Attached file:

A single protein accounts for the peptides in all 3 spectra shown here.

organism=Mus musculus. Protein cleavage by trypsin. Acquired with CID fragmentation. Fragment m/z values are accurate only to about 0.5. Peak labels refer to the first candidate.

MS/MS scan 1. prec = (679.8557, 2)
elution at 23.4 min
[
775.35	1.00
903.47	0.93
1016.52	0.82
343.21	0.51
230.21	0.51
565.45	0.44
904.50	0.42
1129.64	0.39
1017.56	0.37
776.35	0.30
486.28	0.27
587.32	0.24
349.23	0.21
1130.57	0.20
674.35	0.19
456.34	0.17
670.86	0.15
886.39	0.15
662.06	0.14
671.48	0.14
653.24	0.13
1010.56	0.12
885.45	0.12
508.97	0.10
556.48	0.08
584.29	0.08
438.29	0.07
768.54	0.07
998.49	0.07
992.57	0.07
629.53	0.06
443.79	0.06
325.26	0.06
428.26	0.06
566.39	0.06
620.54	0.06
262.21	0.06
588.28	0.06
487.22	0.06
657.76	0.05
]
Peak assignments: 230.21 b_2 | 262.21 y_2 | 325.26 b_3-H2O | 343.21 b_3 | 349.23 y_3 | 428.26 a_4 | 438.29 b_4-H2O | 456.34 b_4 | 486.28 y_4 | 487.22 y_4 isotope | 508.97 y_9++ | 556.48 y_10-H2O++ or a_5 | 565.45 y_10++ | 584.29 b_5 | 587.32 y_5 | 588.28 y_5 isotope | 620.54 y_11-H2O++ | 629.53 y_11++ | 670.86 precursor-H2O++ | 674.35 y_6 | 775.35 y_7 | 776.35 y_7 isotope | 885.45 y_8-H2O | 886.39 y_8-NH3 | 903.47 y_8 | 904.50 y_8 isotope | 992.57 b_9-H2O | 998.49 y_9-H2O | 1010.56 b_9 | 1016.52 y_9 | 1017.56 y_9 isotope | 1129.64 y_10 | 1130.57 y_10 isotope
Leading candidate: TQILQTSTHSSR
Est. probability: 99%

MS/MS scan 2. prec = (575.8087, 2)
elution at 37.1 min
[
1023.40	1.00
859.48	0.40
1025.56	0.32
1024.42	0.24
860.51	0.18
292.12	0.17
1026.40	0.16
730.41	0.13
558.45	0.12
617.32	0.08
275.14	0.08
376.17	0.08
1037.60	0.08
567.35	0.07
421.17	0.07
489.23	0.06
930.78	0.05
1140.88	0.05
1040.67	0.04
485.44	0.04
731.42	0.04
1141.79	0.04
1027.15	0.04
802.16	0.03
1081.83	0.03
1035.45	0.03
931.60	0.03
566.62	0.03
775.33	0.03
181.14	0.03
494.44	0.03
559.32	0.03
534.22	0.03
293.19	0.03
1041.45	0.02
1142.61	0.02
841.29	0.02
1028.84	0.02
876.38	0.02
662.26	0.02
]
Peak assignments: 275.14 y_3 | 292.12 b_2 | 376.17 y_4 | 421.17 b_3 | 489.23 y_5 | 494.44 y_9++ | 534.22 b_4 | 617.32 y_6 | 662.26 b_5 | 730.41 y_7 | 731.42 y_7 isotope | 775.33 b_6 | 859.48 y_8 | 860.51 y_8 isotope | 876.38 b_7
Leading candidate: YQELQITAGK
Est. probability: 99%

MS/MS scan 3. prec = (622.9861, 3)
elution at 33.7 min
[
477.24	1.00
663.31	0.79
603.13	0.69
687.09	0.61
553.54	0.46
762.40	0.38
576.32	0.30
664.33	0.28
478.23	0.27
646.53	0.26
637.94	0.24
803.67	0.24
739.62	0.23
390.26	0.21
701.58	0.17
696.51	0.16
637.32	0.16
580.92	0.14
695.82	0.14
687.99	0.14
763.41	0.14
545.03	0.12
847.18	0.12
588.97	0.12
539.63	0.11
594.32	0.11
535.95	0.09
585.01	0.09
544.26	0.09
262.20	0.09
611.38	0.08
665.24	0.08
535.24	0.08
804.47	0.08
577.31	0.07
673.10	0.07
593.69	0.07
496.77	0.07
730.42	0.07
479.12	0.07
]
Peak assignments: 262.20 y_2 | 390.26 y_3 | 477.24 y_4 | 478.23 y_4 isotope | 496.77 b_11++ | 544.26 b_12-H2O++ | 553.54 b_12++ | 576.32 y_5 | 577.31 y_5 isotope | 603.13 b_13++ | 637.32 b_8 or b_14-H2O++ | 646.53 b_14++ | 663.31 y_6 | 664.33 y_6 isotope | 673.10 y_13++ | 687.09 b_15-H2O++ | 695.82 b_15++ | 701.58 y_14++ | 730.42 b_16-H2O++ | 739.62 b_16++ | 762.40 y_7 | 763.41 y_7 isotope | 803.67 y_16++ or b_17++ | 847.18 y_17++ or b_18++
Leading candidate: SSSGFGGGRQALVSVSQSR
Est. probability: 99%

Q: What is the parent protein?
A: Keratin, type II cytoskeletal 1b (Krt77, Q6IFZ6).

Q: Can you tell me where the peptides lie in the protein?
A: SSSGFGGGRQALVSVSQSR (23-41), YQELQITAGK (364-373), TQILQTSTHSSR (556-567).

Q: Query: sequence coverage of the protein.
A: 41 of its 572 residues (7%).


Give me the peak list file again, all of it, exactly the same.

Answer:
A single protein accounts for the peptides in all 3 spectra shown here.

organism=Mus musculus. Protein cleavage by trypsin. Acquired with CID fragmentation. Fragment m/z values are accurate only to about 0.5. Peak labels refer to the first candidate.

MS/MS scan 1. prec = (679.8557, 2)
elution at 23.4 min
[
775.35	1.00
903.47	0.93
1016.52	0.82
343.21	0.51
230.21	0.51
565.45	0.44
904.50	0.42
1129.64	0.39
1017.56	0.37
776.35	0.30
486.28	0.27
587.32	0.24
349.23	0.21
1130.57	0.20
674.35	0.19
456.34	0.17
670.86	0.15
886.39	0.15
662.06	0.14
671.48	0.14
653.24	0.13
1010.56	0.12
885.45	0.12
508.97	0.10
556.48	0.08
584.29	0.08
438.29	0.07
768.54	0.07
998.49	0.07
992.57	0.07
629.53	0.06
443.79	0.06
325.26	0.06
428.26	0.06
566.39	0.06
620.54	0.06
262.21	0.06
588.28	0.06
487.22	0.06
657.76	0.05
]
Peak assignments: 230.21 b_2 | 262.21 y_2 | 325.26 b_3-H2O | 343.21 b_3 | 349.23 y_3 | 428.26 a_4 | 438.29 b_4-H2O | 456.34 b_4 | 486.28 y_4 | 487.22 y_4 isotope | 508.97 y_9++ | 556.48 y_10-H2O++ or a_5 | 565.45 y_10++ | 584.29 b_5 | 587.32 y_5 | 588.28 y_5 isotope | 620.54 y_11-H2O++ | 629.53 y_11++ | 670.86 precursor-H2O++ | 674.35 y_6 | 775.35 y_7 | 776.35 y_7 isotope | 885.45 y_8-H2O | 886.39 y_8-NH3 | 903.47 y_8 | 904.50 y_8 isotope | 992.57 b_9-H2O | 998.49 y_9-H2O | 1010.56 b_9 | 1016.52 y_9 | 1017.56 y_9 isotope | 1129.64 y_10 | 1130.57 y_10 isotope
Leading candidate: TQILQTSTHSSR
Est. probability: 99%

MS/MS scan 2. prec = (575.8087, 2)
elution at 37.1 min
[
1023.40	1.00
859.48	0.40
1025.56	0.32
1024.42	0.24
860.51	0.18
292.12	0.17
1026.40	0.16
730.41	0.13
558.45	0.12
617.32	0.08
275.14	0.08
376.17	0.08
1037.60	0.08
567.35	0.07
421.17	0.07
489.23	0.06
930.78	0.05
1140.88	0.05
1040.67	0.04
485.44	0.04
731.42	0.04
1141.79	0.04
1027.15	0.04
802.16	0.03
1081.83	0.03
1035.45	0.03
931.60	0.03
566.62	0.03
775.33	0.03
181.14	0.03
494.44	0.03
559.32	0.03
534.22	0.03
293.19	0.03
1041.45	0.02
1142.61	0.02
841.29	0.02
1028.84	0.02
876.38	0.02
662.26	0.02
]
Peak assignments: 275.14 y_3 | 292.12 b_2 | 376.17 y_4 | 421.17 b_3 | 489.23 y_5 | 494.44 y_9++ | 534.22 b_4 | 617.32 y_6 | 662.26 b_5 | 730.41 y_7 | 731.42 y_7 isotope | 775.33 b_6 | 859.48 y_8 | 860.51 y_8 isotope | 876.38 b_7
Leading candidate: YQELQITAGK
Est. probability: 99%

MS/MS scan 3. prec = (622.9861, 3)
elution at 33.7 min
[
477.24	1.00
663.31	0.79
603.13	0.69
687.09	0.61
553.54	0.46
762.40	0.38
576.32	0.30
664.33	0.28
478.23	0.27
646.53	0.26
637.94	0.24
803.67	0.24
739.62	0.23
390.26	0.21
701.58	0.17
696.51	0.16
637.32	0.16
580.92	0.14
695.82	0.14
687.99	0.14
763.41	0.14
545.03	0.12
847.18	0.12
588.97	0.12
539.63	0.11
594.32	0.11
535.95	0.09
585.01	0.09
544.26	0.09
262.20	0.09
611.38	0.08
665.24	0.08
535.24	0.08
804.47	0.08
577.31	0.07
673.10	0.07
593.69	0.07
496.77	0.07
730.42	0.07
479.12	0.07
]
Peak assignments: 262.20 y_2 | 390.26 y_3 | 477.24 y_4 | 478.23 y_4 isotope | 496.77 b_11++ | 544.26 b_12-H2O++ | 553.54 b_12++ | 576.32 y_5 | 577.31 y_5 isotope | 603.13 b_13++ | 637.32 b_8 or b_14-H2O++ | 646.53 b_14++ | 663.31 y_6 | 664.33 y_6 isotope | 673.10 y_13++ | 687.09 b_15-H2O++ | 695.82 b_15++ | 701.58 y_14++ | 730.42 b_16-H2O++ | 739.62 b_16++ | 762.40 y_7 | 763.41 y_7 isotope | 803.67 y_16++ or b_17++ | 847.18 y_17++ or b_18++
Leading candidate: SSSGFGGGRQALVSVSQSR
Est. probability: 99%

Q: What is the parent protein?
A: Keratin, type II cytoskeletal 1b (Krt77, Q6IFZ6).

Q: Can you tell me where the peptides lie in the protein?
A: SSSGFGGGRQALVSVSQSR (23-41), YQELQITAGK (364-373), TQILQTSTHSSR (556-567).

Q: Query: sequence coverage of the protein.
A: 41 of its 572 residues (7%).